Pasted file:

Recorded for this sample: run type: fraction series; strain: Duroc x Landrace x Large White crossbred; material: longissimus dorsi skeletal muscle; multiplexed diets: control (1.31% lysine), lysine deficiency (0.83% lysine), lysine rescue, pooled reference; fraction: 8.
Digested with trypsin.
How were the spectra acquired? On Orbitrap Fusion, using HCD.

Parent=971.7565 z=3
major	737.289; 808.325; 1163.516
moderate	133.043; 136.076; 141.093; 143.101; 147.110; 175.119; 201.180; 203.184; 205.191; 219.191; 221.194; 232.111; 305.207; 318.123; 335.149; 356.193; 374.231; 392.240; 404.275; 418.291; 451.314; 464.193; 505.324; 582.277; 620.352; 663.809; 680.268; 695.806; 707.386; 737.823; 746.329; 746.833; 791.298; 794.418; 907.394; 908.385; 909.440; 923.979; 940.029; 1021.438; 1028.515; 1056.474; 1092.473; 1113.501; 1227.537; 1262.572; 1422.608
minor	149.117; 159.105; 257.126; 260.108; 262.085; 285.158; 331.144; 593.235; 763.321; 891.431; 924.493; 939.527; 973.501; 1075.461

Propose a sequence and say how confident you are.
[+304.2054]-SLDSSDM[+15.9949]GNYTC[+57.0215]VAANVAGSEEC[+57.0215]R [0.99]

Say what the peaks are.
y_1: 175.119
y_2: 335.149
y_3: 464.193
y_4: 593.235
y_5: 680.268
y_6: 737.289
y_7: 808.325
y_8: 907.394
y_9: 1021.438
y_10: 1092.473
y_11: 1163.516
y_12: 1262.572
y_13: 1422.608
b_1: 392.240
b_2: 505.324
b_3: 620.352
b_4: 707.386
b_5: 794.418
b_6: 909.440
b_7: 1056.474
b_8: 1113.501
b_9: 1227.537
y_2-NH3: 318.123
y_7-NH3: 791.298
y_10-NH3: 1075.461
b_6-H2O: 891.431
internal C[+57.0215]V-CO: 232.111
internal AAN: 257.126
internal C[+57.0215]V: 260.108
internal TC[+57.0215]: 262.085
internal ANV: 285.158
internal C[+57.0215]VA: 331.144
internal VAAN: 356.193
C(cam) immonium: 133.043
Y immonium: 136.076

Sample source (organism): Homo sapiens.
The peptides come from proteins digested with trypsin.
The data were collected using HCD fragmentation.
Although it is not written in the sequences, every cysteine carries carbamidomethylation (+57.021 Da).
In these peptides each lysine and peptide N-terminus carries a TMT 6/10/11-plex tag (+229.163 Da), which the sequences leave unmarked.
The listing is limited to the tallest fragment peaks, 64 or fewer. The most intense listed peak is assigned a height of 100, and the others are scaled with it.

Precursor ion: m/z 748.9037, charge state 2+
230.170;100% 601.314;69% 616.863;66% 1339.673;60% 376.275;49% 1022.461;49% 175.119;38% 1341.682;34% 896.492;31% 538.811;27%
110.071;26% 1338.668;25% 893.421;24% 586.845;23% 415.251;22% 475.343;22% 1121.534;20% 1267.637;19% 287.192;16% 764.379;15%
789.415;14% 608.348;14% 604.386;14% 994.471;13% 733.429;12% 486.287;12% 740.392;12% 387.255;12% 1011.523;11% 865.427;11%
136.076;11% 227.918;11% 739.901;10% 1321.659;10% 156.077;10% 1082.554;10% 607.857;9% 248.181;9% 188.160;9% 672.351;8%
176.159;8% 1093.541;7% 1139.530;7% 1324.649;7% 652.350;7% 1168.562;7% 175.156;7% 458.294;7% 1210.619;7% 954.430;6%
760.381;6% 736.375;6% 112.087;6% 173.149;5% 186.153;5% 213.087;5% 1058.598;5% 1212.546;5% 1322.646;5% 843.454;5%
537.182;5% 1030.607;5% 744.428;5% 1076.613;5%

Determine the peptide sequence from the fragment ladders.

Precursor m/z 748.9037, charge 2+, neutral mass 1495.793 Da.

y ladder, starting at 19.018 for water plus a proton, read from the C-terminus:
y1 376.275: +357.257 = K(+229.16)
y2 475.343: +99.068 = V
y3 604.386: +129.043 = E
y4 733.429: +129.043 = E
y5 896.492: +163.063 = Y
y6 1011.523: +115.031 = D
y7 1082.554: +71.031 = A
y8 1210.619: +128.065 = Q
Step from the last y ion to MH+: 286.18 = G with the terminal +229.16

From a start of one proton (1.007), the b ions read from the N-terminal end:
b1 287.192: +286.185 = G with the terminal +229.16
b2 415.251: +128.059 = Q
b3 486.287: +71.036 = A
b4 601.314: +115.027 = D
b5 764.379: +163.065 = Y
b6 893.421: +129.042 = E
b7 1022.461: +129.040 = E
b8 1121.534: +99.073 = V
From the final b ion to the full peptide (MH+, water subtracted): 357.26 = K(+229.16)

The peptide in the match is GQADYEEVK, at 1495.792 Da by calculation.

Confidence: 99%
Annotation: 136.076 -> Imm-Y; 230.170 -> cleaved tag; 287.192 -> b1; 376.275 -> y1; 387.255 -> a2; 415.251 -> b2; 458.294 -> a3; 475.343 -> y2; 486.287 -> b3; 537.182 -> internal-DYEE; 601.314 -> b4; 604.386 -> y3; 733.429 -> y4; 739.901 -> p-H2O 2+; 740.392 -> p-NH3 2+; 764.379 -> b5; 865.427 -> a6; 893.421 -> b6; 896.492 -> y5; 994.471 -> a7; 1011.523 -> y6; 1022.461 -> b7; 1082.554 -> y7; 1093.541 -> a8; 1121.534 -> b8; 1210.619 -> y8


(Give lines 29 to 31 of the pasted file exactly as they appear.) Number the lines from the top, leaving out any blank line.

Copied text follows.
b_6: 909.440
b_7: 1056.474
b_8: 1113.501